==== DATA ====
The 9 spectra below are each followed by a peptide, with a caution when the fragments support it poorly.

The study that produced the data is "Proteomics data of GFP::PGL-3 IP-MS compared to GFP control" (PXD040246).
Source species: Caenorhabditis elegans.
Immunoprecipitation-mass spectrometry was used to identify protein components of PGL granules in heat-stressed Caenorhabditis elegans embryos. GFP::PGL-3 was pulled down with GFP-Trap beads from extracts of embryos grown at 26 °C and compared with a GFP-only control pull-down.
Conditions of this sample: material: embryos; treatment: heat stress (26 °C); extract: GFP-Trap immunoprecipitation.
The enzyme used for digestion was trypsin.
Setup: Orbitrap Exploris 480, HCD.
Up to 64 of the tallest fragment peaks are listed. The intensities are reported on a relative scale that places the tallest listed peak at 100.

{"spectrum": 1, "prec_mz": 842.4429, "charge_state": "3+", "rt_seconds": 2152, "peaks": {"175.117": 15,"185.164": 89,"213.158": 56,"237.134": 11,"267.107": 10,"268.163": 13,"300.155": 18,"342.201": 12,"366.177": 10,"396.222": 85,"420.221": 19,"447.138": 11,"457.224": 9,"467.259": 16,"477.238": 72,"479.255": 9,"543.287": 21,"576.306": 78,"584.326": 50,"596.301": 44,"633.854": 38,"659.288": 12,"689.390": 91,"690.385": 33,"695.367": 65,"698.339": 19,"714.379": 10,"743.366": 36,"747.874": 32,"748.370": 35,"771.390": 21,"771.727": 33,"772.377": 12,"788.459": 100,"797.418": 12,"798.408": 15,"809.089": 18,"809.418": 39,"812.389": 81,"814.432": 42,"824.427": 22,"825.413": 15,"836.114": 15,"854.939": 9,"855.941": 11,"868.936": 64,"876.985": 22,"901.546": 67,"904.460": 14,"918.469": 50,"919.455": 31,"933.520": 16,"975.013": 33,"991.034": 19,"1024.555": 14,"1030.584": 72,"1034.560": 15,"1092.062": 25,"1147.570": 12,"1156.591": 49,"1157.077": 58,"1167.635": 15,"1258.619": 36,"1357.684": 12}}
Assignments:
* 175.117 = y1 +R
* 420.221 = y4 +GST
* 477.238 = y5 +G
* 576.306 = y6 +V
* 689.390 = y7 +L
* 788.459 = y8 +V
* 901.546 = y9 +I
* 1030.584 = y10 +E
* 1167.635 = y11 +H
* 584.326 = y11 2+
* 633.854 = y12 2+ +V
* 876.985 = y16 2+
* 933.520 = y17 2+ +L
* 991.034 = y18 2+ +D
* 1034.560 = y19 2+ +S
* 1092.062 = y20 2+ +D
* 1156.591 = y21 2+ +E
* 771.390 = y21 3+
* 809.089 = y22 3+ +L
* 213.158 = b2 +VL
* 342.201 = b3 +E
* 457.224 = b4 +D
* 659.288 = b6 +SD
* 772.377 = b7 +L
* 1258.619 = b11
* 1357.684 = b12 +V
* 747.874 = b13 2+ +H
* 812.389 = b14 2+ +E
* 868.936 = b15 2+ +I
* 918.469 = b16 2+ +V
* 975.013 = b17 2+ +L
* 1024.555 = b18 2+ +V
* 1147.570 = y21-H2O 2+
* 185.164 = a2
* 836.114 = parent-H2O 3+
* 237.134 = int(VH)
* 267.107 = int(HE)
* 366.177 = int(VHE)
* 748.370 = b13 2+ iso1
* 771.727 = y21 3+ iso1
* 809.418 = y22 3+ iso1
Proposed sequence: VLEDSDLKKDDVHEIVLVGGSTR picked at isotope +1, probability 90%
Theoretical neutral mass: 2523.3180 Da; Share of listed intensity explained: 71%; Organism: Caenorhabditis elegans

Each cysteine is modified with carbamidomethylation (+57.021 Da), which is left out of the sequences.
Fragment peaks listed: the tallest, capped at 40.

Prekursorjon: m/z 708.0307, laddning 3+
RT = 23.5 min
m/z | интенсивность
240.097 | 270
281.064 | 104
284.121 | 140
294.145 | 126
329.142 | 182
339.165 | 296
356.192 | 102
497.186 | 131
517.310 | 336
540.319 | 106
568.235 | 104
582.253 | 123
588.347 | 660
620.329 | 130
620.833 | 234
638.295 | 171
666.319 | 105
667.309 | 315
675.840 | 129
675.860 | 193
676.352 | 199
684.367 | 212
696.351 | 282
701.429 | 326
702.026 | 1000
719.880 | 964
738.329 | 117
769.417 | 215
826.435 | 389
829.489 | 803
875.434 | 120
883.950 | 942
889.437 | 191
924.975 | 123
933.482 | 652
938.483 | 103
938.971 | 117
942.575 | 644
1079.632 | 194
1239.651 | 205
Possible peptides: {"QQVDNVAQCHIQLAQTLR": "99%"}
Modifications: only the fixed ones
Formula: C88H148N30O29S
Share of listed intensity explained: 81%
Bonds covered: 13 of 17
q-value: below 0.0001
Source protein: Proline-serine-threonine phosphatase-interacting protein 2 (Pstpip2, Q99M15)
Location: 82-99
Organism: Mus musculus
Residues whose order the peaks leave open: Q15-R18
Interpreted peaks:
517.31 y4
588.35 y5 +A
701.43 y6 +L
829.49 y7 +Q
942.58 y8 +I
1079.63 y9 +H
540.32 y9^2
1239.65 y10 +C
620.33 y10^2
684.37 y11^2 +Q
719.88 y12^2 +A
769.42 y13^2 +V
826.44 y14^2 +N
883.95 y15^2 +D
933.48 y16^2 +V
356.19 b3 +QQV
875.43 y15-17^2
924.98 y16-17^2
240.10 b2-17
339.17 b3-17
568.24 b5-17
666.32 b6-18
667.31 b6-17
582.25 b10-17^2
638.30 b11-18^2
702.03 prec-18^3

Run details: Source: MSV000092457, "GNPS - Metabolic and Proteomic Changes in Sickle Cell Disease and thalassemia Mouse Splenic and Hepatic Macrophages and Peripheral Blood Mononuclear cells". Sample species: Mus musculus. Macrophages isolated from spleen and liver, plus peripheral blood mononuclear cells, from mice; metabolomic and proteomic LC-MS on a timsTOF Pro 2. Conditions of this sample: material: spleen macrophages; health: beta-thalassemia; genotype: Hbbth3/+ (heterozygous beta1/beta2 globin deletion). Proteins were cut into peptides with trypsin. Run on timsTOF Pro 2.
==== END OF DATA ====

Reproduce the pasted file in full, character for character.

The 9 spectra below are each followed by a peptide, with a caution when the fragments support it poorly.

The study that produced the data is "Proteomics data of GFP::PGL-3 IP-MS compared to GFP control" (PXD040246).
Source species: Caenorhabditis elegans.
Immunoprecipitation-mass spectrometry was used to identify protein components of PGL granules in heat-stressed Caenorhabditis elegans embryos. GFP::PGL-3 was pulled down with GFP-Trap beads from extracts of embryos grown at 26 °C and compared with a GFP-only control pull-down.
Conditions of this sample: material: embryos; treatment: heat stress (26 °C); extract: GFP-Trap immunoprecipitation.
The enzyme used for digestion was trypsin.
Setup: Orbitrap Exploris 480, HCD.
Up to 64 of the tallest fragment peaks are listed. The intensities are reported on a relative scale that places the tallest listed peak at 100.

{"spectrum": 1, "prec_mz": 842.4429, "charge_state": "3+", "rt_seconds": 2152, "peaks": {"175.117": 15,"185.164": 89,"213.158": 56,"237.134": 11,"267.107": 10,"268.163": 13,"300.155": 18,"342.201": 12,"366.177": 10,"396.222": 85,"420.221": 19,"447.138": 11,"457.224": 9,"467.259": 16,"477.238": 72,"479.255": 9,"543.287": 21,"576.306": 78,"584.326": 50,"596.301": 44,"633.854": 38,"659.288": 12,"689.390": 91,"690.385": 33,"695.367": 65,"698.339": 19,"714.379": 10,"743.366": 36,"747.874": 32,"748.370": 35,"771.390": 21,"771.727": 33,"772.377": 12,"788.459": 100,"797.418": 12,"798.408": 15,"809.089": 18,"809.418": 39,"812.389": 81,"814.432": 42,"824.427": 22,"825.413": 15,"836.114": 15,"854.939": 9,"855.941": 11,"868.936": 64,"876.985": 22,"901.546": 67,"904.460": 14,"918.469": 50,"919.455": 31,"933.520": 16,"975.013": 33,"991.034": 19,"1024.555": 14,"1030.584": 72,"1034.560": 15,"1092.062": 25,"1147.570": 12,"1156.591": 49,"1157.077": 58,"1167.635": 15,"1258.619": 36,"1357.684": 12}}
Assignments:
* 175.117 = y1 +R
* 420.221 = y4 +GST
* 477.238 = y5 +G
* 576.306 = y6 +V
* 689.390 = y7 +L
* 788.459 = y8 +V
* 901.546 = y9 +I
* 1030.584 = y10 +E
* 1167.635 = y11 +H
* 584.326 = y11 2+
* 633.854 = y12 2+ +V
* 876.985 = y16 2+
* 933.520 = y17 2+ +L
* 991.034 = y18 2+ +D
* 1034.560 = y19 2+ +S
* 1092.062 = y20 2+ +D
* 1156.591 = y21 2+ +E
* 771.390 = y21 3+
* 809.089 = y22 3+ +L
* 213.158 = b2 +VL
* 342.201 = b3 +E
* 457.224 = b4 +D
* 659.288 = b6 +SD
* 772.377 = b7 +L
* 1258.619 = b11
* 1357.684 = b12 +V
* 747.874 = b13 2+ +H
* 812.389 = b14 2+ +E
* 868.936 = b15 2+ +I
* 918.469 = b16 2+ +V
* 975.013 = b17 2+ +L
* 1024.555 = b18 2+ +V
* 1147.570 = y21-H2O 2+
* 185.164 = a2
* 836.114 = parent-H2O 3+
* 237.134 = int(VH)
* 267.107 = int(HE)
* 366.177 = int(VHE)
* 748.370 = b13 2+ iso1
* 771.727 = y21 3+ iso1
* 809.418 = y22 3+ iso1
Proposed sequence: VLEDSDLKKDDVHEIVLVGGSTR picked at isotope +1, probability 90%
Theoretical neutral mass: 2523.3180 Da; Share of listed intensity explained: 71%; Organism: Caenorhabditis elegans

Each cysteine is modified with carbamidomethylation (+57.021 Da), which is left out of the sequences.
Fragment peaks listed: the tallest, capped at 40.

Prekursorjon: m/z 708.0307, laddning 3+
RT = 23.5 min
m/z | интенсивность
240.097 | 270
281.064 | 104
284.121 | 140
294.145 | 126
329.142 | 182
339.165 | 296
356.192 | 102
497.186 | 131
517.310 | 336
540.319 | 106
568.235 | 104
582.253 | 123
588.347 | 660
620.329 | 130
620.833 | 234
638.295 | 171
666.319 | 105
667.309 | 315
675.840 | 129
675.860 | 193
676.352 | 199
684.367 | 212
696.351 | 282
701.429 | 326
702.026 | 1000
719.880 | 964
738.329 | 117
769.417 | 215
826.435 | 389
829.489 | 803
875.434 | 120
883.950 | 942
889.437 | 191
924.975 | 123
933.482 | 652
938.483 | 103
938.971 | 117
942.575 | 644
1079.632 | 194
1239.651 | 205
Possible peptides: {"QQVDNVAQCHIQLAQTLR": "99%"}
Modifications: only the fixed ones
Formula: C88H148N30O29S
Share of listed intensity explained: 81%
Bonds covered: 13 of 17
q-value: below 0.0001
Source protein: Proline-serine-threonine phosphatase-interacting protein 2 (Pstpip2, Q99M15)
Location: 82-99
Organism: Mus musculus
Residues whose order the peaks leave open: Q15-R18
Interpreted peaks:
517.31 y4
588.35 y5 +A
701.43 y6 +L
829.49 y7 +Q
942.58 y8 +I
1079.63 y9 +H
540.32 y9^2
1239.65 y10 +C
620.33 y10^2
684.37 y11^2 +Q
719.88 y12^2 +A
769.42 y13^2 +V
826.44 y14^2 +N
883.95 y15^2 +D
933.48 y16^2 +V
356.19 b3 +QQV
875.43 y15-17^2
924.98 y16-17^2
240.10 b2-17
339.17 b3-17
568.24 b5-17
666.32 b6-18
667.31 b6-17
582.25 b10-17^2
638.30 b11-18^2
702.03 prec-18^3

Run details: Source: MSV000092457, "GNPS - Metabolic and Proteomic Changes in Sickle Cell Disease and thalassemia Mouse Splenic and Hepatic Macrophages and Peripheral Blood Mononuclear cells". Sample species: Mus musculus. Macrophages isolated from spleen and liver, plus peripheral blood mononuclear cells, from mice; metabolomic and proteomic LC-MS on a timsTOF Pro 2. Conditions of this sample: material: spleen macrophages; health: beta-thalassemia; genotype: Hbbth3/+ (heterozygous beta1/beta2 globin deletion). Proteins were cut into peptides with trypsin. Run on timsTOF Pro 2.